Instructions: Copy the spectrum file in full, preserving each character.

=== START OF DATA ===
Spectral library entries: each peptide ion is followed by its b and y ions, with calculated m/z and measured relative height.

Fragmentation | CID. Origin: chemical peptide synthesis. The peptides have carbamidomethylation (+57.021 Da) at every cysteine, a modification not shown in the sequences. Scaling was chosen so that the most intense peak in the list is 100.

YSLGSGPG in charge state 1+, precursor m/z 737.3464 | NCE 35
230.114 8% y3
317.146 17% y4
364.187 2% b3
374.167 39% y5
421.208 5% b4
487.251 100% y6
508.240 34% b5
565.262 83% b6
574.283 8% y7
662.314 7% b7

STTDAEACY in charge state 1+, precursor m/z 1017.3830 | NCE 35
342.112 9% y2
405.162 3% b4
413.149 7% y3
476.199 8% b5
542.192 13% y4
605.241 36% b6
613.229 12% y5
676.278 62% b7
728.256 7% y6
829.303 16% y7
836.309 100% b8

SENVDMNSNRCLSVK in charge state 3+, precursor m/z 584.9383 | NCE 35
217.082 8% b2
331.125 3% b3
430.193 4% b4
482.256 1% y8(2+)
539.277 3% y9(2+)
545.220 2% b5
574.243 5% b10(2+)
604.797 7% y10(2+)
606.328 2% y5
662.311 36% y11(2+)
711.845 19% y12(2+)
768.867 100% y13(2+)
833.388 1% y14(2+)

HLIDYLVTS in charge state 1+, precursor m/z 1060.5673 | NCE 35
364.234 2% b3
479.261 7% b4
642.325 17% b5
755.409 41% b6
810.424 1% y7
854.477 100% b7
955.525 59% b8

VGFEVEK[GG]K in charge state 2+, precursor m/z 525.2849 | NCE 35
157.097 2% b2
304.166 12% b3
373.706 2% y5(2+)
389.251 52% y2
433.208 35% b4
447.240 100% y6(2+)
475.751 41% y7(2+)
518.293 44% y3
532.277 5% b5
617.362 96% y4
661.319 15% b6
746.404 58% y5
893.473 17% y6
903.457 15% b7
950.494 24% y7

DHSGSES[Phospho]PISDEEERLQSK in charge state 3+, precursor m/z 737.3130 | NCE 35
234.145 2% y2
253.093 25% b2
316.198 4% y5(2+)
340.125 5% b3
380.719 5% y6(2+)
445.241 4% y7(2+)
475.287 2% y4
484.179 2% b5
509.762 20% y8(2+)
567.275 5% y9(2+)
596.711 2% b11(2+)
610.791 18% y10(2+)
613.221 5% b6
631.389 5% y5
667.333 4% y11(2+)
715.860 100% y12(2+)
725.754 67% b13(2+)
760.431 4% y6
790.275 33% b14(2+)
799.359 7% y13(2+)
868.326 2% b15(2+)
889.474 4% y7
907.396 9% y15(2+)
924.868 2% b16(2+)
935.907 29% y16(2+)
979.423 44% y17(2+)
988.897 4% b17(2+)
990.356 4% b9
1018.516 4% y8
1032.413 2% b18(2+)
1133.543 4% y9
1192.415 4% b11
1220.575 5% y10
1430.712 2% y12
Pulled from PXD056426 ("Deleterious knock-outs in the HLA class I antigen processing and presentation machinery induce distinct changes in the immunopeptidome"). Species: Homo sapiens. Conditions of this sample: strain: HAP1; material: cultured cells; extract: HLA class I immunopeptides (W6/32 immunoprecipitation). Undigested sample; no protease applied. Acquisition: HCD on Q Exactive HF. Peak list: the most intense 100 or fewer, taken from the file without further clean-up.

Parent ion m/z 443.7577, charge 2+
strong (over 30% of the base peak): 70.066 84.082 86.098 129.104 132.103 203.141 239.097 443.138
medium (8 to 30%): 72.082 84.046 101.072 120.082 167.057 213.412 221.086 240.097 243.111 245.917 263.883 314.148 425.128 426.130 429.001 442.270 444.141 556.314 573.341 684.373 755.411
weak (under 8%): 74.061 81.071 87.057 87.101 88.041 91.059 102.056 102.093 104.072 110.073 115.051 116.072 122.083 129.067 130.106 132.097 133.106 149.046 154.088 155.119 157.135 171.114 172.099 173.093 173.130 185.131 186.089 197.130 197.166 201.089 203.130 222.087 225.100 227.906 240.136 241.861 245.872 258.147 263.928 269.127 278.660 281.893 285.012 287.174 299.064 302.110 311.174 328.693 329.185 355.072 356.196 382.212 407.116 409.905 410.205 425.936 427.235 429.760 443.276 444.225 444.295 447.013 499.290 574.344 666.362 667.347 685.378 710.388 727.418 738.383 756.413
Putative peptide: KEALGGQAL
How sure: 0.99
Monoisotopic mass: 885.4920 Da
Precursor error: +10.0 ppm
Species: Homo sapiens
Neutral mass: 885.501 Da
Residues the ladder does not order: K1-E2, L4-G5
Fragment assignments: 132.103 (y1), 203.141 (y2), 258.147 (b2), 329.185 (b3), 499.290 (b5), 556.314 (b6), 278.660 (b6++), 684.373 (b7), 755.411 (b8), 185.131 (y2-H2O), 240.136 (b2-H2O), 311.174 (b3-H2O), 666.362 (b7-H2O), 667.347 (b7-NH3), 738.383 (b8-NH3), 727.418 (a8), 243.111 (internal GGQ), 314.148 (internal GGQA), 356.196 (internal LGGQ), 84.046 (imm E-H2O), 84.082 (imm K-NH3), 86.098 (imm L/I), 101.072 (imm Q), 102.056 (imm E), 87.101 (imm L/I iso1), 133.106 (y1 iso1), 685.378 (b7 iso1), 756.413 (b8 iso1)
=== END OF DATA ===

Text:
Spectral library entries: each peptide ion is followed by its b and y ions, with calculated m/z and measured relative height.

Fragmentation | CID. Origin: chemical peptide synthesis. The peptides have carbamidomethylation (+57.021 Da) at every cysteine, a modification not shown in the sequences. Scaling was chosen so that the most intense peak in the list is 100.

YSLGSGPG in charge state 1+, precursor m/z 737.3464 | NCE 35
230.114 8% y3
317.146 17% y4
364.187 2% b3
374.167 39% y5
421.208 5% b4
487.251 100% y6
508.240 34% b5
565.262 83% b6
574.283 8% y7
662.314 7% b7

STTDAEACY in charge state 1+, precursor m/z 1017.3830 | NCE 35
342.112 9% y2
405.162 3% b4
413.149 7% y3
476.199 8% b5
542.192 13% y4
605.241 36% b6
613.229 12% y5
676.278 62% b7
728.256 7% y6
829.303 16% y7
836.309 100% b8

SENVDMNSNRCLSVK in charge state 3+, precursor m/z 584.9383 | NCE 35
217.082 8% b2
331.125 3% b3
430.193 4% b4
482.256 1% y8(2+)
539.277 3% y9(2+)
545.220 2% b5
574.243 5% b10(2+)
604.797 7% y10(2+)
606.328 2% y5
662.311 36% y11(2+)
711.845 19% y12(2+)
768.867 100% y13(2+)
833.388 1% y14(2+)

HLIDYLVTS in charge state 1+, precursor m/z 1060.5673 | NCE 35
364.234 2% b3
479.261 7% b4
642.325 17% b5
755.409 41% b6
810.424 1% y7
854.477 100% b7
955.525 59% b8

VGFEVEK[GG]K in charge state 2+, precursor m/z 525.2849 | NCE 35
157.097 2% b2
304.166 12% b3
373.706 2% y5(2+)
389.251 52% y2
433.208 35% b4
447.240 100% y6(2+)
475.751 41% y7(2+)
518.293 44% y3
532.277 5% b5
617.362 96% y4
661.319 15% b6
746.404 58% y5
893.473 17% y6
903.457 15% b7
950.494 24% y7

DHSGSES[Phospho]PISDEEERLQSK in charge state 3+, precursor m/z 737.3130 | NCE 35
234.145 2% y2
253.093 25% b2
316.198 4% y5(2+)
340.125 5% b3
380.719 5% y6(2+)
445.241 4% y7(2+)
475.287 2% y4
484.179 2% b5
509.762 20% y8(2+)
567.275 5% y9(2+)
596.711 2% b11(2+)
610.791 18% y10(2+)
613.221 5% b6
631.389 5% y5
667.333 4% y11(2+)
715.860 100% y12(2+)
725.754 67% b13(2+)
760.431 4% y6
790.275 33% b14(2+)
799.359 7% y13(2+)
868.326 2% b15(2+)
889.474 4% y7
907.396 9% y15(2+)
924.868 2% b16(2+)
935.907 29% y16(2+)
979.423 44% y17(2+)
988.897 4% b17(2+)
990.356 4% b9
1018.516 4% y8
1032.413 2% b18(2+)
1133.543 4% y9
1192.415 4% b11
1220.575 5% y10
1430.712 2% y12
Pulled from PXD056426 ("Deleterious knock-outs in the HLA class I antigen processing and presentation machinery induce distinct changes in the immunopeptidome"). Species: Homo sapiens. Conditions of this sample: strain: HAP1; material: cultured cells; extract: HLA class I immunopeptides (W6/32 immunoprecipitation). Undigested sample; no protease applied. Acquisition: HCD on Q Exactive HF. Peak list: the most intense 100 or fewer, taken from the file without further clean-up.

Parent ion m/z 443.7577, charge 2+
strong (over 30% of the base peak): 70.066 84.082 86.098 129.104 132.103 203.141 239.097 443.138
medium (8 to 30%): 72.082 84.046 101.072 120.082 167.057 213.412 221.086 240.097 243.111 245.917 263.883 314.148 425.128 426.130 429.001 442.270 444.141 556.314 573.341 684.373 755.411
weak (under 8%): 74.061 81.071 87.057 87.101 88.041 91.059 102.056 102.093 104.072 110.073 115.051 116.072 122.083 129.067 130.106 132.097 133.106 149.046 154.088 155.119 157.135 171.114 172.099 173.093 173.130 185.131 186.089 197.130 197.166 201.089 203.130 222.087 225.100 227.906 240.136 241.861 245.872 258.147 263.928 269.127 278.660 281.893 285.012 287.174 299.064 302.110 311.174 328.693 329.185 355.072 356.196 382.212 407.116 409.905 410.205 425.936 427.235 429.760 443.276 444.225 444.295 447.013 499.290 574.344 666.362 667.347 685.378 710.388 727.418 738.383 756.413
Putative peptide: KEALGGQAL
How sure: 0.99
Monoisotopic mass: 885.4920 Da
Precursor error: +10.0 ppm
Species: Homo sapiens
Neutral mass: 885.501 Da
Residues the ladder does not order: K1-E2, L4-G5
Fragment assignments: 132.103 (y1), 203.141 (y2), 258.147 (b2), 329.185 (b3), 499.290 (b5), 556.314 (b6), 278.660 (b6++), 684.373 (b7), 755.411 (b8), 185.131 (y2-H2O), 240.136 (b2-H2O), 311.174 (b3-H2O), 666.362 (b7-H2O), 667.347 (b7-NH3), 738.383 (b8-NH3), 727.418 (a8), 243.111 (internal GGQ), 314.148 (internal GGQA), 356.196 (internal LGGQ), 84.046 (imm E-H2O), 84.082 (imm K-NH3), 86.098 (imm L/I), 101.072 (imm Q), 102.056 (imm E), 87.101 (imm L/I iso1), 133.106 (y1 iso1), 685.378 (b7 iso1), 756.413 (b8 iso1)